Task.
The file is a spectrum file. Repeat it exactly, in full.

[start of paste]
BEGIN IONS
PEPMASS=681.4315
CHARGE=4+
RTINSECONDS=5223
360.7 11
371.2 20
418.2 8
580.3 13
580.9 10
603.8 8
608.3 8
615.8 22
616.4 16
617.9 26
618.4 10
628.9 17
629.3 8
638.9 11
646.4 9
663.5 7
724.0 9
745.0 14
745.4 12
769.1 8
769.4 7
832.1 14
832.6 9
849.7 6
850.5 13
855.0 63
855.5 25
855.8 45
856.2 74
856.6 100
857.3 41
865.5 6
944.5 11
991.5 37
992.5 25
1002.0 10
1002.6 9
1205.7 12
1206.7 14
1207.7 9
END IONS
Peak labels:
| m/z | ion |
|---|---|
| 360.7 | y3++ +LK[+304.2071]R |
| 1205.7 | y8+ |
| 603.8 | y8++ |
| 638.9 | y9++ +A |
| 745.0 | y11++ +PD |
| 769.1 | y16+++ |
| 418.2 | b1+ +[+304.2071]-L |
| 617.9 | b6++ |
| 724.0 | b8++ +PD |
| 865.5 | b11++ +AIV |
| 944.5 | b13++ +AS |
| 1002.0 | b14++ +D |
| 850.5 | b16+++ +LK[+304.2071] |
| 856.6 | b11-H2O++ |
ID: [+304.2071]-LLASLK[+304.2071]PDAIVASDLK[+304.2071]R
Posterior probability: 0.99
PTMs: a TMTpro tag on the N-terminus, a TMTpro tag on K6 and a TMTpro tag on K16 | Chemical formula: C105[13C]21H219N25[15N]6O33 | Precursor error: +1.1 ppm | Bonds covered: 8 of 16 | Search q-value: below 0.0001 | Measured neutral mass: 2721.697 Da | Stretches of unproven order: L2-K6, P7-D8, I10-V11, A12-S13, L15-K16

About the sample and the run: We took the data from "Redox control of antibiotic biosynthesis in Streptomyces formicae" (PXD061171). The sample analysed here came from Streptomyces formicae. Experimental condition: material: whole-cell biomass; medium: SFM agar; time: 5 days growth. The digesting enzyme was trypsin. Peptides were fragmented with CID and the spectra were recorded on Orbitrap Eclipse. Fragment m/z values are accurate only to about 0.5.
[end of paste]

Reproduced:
BEGIN IONS
PEPMASS=681.4315
CHARGE=4+
RTINSECONDS=5223
360.7 11
371.2 20
418.2 8
580.3 13
580.9 10
603.8 8
608.3 8
615.8 22
616.4 16
617.9 26
618.4 10
628.9 17
629.3 8
638.9 11
646.4 9
663.5 7
724.0 9
745.0 14
745.4 12
769.1 8
769.4 7
832.1 14
832.6 9
849.7 6
850.5 13
855.0 63
855.5 25
855.8 45
856.2 74
856.6 100
857.3 41
865.5 6
944.5 11
991.5 37
992.5 25
1002.0 10
1002.6 9
1205.7 12
1206.7 14
1207.7 9
END IONS
Peak labels:
| m/z | ion |
|---|---|
| 360.7 | y3++ +LK[+304.2071]R |
| 1205.7 | y8+ |
| 603.8 | y8++ |
| 638.9 | y9++ +A |
| 745.0 | y11++ +PD |
| 769.1 | y16+++ |
| 418.2 | b1+ +[+304.2071]-L |
| 617.9 | b6++ |
| 724.0 | b8++ +PD |
| 865.5 | b11++ +AIV |
| 944.5 | b13++ +AS |
| 1002.0 | b14++ +D |
| 850.5 | b16+++ +LK[+304.2071] |
| 856.6 | b11-H2O++ |
ID: [+304.2071]-LLASLK[+304.2071]PDAIVASDLK[+304.2071]R
Posterior probability: 0.99
PTMs: a TMTpro tag on the N-terminus, a TMTpro tag on K6 and a TMTpro tag on K16 | Chemical formula: C105[13C]21H219N25[15N]6O33 | Precursor error: +1.1 ppm | Bonds covered: 8 of 16 | Search q-value: below 0.0001 | Measured neutral mass: 2721.697 Da | Stretches of unproven order: L2-K6, P7-D8, I10-V11, A12-S13, L15-K16

About the sample and the run: We took the data from "Redox control of antibiotic biosynthesis in Streptomyces formicae" (PXD061171). The sample analysed here came from Streptomyces formicae. Experimental condition: material: whole-cell biomass; medium: SFM agar; time: 5 days growth. The digesting enzyme was trypsin. Peptides were fragmented with CID and the spectra were recorded on Orbitrap Eclipse. Fragment m/z values are accurate only to about 0.5.